Home Doll industry Atlassian co-CEO Scott Farquhar saved a man’s life at a Las Vegas club

Atlassian co-CEO Scott Farquhar saved a man’s life at a Las Vegas club


Scott Farquhar, co-founder and co-CEO of global software company Atlassian, speaks at the National Maritime Museum in Sydney, April 10, 2018.

chris hopin | The Australian Financial Review | Getty Images

As co-CEO of collaboration software maker Atlassian, Scott Farquhar has had a rough year with many of his industry peers. The company’s share price shed half its value in 2022 as inflation concerns collided with rising interest rates to hit the high-growth tech sector.

But one of his most stressful times of the year had nothing to do with software or macroeconomics.

In April, while in Las Vegas for a corporate conference, Farquhar went out with a friend for an evening of great food and entertainment. He had just arrived from Sydney, Australia, where he helped start up Atlassian 20 years ago.

That night, he saved a man’s life.

CNBC learned of Farquhar’s experience after posting a separate story on Atlassian and speaking to someone with knowledge of the incident. Farquhar later confirmed the account and agreed to be interviewed about it.

Farquhar was in Las Vegas for Team ’22, which Atlassian describes on its website as “the ultimate teamwork experience and Atlassian’s flagship conference.” Employees, customers and partners would show up to hear how the company’s software was deployed and to hear from various speakers, including Farquhar and former Disney CEO Bob Iger.

The event was scheduled to start on April 5. Three nights earlier, Farquhar had gone out with a friend, who had moved to the United States from Australia.

The pair had dinner together, then found a table next to the dance floor at Omnia nightclub at Caesars Palace on the Las Vegas Strip. The club was packed, but thinned out as the night progressed.

In the early hours of the morning, Farquhar crossed the dance floor to go to the bathroom. It was then that he noticed a man lying motionless on his back. To Farquhar, the man looked dead. After taking several first aid courses over a decade as a Scout in Australia, Farquhar received training on what to do in such a scenario.

He lay on the ground next to the man and touched his cheek to see if he was breathing. He was not. There were also no visible chest movements.

Under strobe lights and deafening music, Farquhar began performing cardiopulmonary resuscitation until club bouncers approached and told him to stop.

“Well, do it then,” Farquhar recalled.

They told him to continue. A representative from Tao Group Hospitality, Omnia’s parent company, said the club does not comment on “incidents involving our guests”.

Medical help arrives

Farquhar did the chest presses and breathing that come with CPR. He had practiced several times but only on dolls, never on another person.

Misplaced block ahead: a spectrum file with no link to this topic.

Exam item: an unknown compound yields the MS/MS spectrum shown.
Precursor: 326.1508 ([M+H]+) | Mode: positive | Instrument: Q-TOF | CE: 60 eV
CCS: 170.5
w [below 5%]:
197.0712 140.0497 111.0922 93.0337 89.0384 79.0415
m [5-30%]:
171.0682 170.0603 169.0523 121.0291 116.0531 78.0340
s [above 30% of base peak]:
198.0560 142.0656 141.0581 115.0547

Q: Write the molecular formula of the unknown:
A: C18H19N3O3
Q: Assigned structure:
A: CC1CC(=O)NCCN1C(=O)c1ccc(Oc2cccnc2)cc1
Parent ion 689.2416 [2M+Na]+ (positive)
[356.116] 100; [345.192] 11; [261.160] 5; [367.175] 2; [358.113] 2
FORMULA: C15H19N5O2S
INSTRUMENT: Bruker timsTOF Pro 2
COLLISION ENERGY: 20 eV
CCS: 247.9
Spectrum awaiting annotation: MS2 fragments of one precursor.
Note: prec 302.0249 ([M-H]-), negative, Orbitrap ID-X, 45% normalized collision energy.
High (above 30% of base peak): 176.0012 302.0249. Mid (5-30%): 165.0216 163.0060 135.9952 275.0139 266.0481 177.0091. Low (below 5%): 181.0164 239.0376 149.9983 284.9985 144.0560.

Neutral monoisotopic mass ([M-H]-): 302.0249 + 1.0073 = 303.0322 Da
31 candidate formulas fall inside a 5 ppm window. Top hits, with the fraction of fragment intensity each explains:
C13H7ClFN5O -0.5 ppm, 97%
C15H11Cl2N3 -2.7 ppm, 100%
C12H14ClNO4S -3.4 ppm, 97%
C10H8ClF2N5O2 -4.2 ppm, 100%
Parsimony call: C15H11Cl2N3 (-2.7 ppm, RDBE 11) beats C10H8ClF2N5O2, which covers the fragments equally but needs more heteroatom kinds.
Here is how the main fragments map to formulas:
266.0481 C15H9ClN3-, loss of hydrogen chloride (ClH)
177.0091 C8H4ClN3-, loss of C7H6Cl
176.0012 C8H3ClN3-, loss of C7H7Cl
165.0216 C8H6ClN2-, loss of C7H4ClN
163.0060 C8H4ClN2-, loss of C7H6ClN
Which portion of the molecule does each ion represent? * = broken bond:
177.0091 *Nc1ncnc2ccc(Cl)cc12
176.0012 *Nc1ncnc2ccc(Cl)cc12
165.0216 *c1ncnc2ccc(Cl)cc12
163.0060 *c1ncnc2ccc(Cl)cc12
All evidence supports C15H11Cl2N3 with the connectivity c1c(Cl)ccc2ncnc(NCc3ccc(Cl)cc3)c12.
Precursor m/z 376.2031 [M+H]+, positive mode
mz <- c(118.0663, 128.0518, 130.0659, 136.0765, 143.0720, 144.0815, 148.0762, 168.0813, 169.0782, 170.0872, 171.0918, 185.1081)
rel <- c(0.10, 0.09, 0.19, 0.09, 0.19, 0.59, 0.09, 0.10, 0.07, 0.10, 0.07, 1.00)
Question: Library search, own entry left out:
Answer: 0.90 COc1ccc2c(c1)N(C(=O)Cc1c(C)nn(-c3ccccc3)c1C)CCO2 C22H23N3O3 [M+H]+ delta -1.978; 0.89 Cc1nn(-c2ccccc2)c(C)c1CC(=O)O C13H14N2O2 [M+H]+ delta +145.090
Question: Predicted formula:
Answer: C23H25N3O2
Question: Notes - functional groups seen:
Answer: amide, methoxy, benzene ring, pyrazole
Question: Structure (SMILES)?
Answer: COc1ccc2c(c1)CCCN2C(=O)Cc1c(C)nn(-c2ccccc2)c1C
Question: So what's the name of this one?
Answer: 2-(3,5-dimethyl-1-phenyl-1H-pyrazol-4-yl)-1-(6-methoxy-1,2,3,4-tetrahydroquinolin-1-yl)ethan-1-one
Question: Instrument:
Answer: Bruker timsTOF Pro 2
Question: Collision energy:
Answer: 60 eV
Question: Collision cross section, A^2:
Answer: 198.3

The revelers came to watch. The music stopped. Farquhar laid his head next to the man and heard gurgling. Some people were yelling at Farquhar. Others were trying to help. It was overwhelming, he recalls.

A man in plastic gloves and a shirt with medical badges arrived. The medical worker came down to the dance floor. He started pulling tools out of his bag.

Then the man on the ground woke up. He stood up. But there was no color on his face and his breathing was raspy, Farquhar said. Medical personnel put the man in a wheelchair and took him away.

“He was the deadliest person I’ve ever seen,” Farquhar said.

Farquhar stood up, trying to figure out what had just happened.

“Hey man, you just saved this guy’s life,” a bouncer told him.

Another bouncer approached and asked for Farquhar’s ID. He handed his passport to the bouncer, who led Farquhar to a dark loading dock outside the club and returned the document.

“All right, get lost,” said the bouncer.

Later, Farquhar called hospitals in Las Vegas to find out if any of them had admitted anyone who matched his description of the club man. He couldn’t find a match. CNBC was unable to determine the identity of the man.

Farquhar eventually learned that the man had survived after suffering a heart attack.

“So I did the right thing,” said Farquhar, whose 22% stake in Atlassian is worth more than $10 billion.

When he reunited with his friend outside the club, Farquhar said he thought he had just saved someone’s life. His friend, who had trained as a doctor, had no idea what had just happened.

“Yeah, we do that all the time in hospitals,” he replied with a pat on the arm.

Farquhar remembers his friend asking him if he wanted another drink. He refused.

“I could not have saved this man’s life without my Boy Scout training and I encourage everyone to seek first aid courses near you,” Farquhar wrote in a statement provided to CNBC after the publication of This article. “If you’re lucky you’ll never have to use them, but if necessary you could save a life.”

On Friday, Farquhar, who already leads Atlassian’s finance, human resources, legal, marketing and sales functions, assumes the additional position of interim chief financial officer. The company is looking for a full-time replacement for James Beer, who has held the position since 2018.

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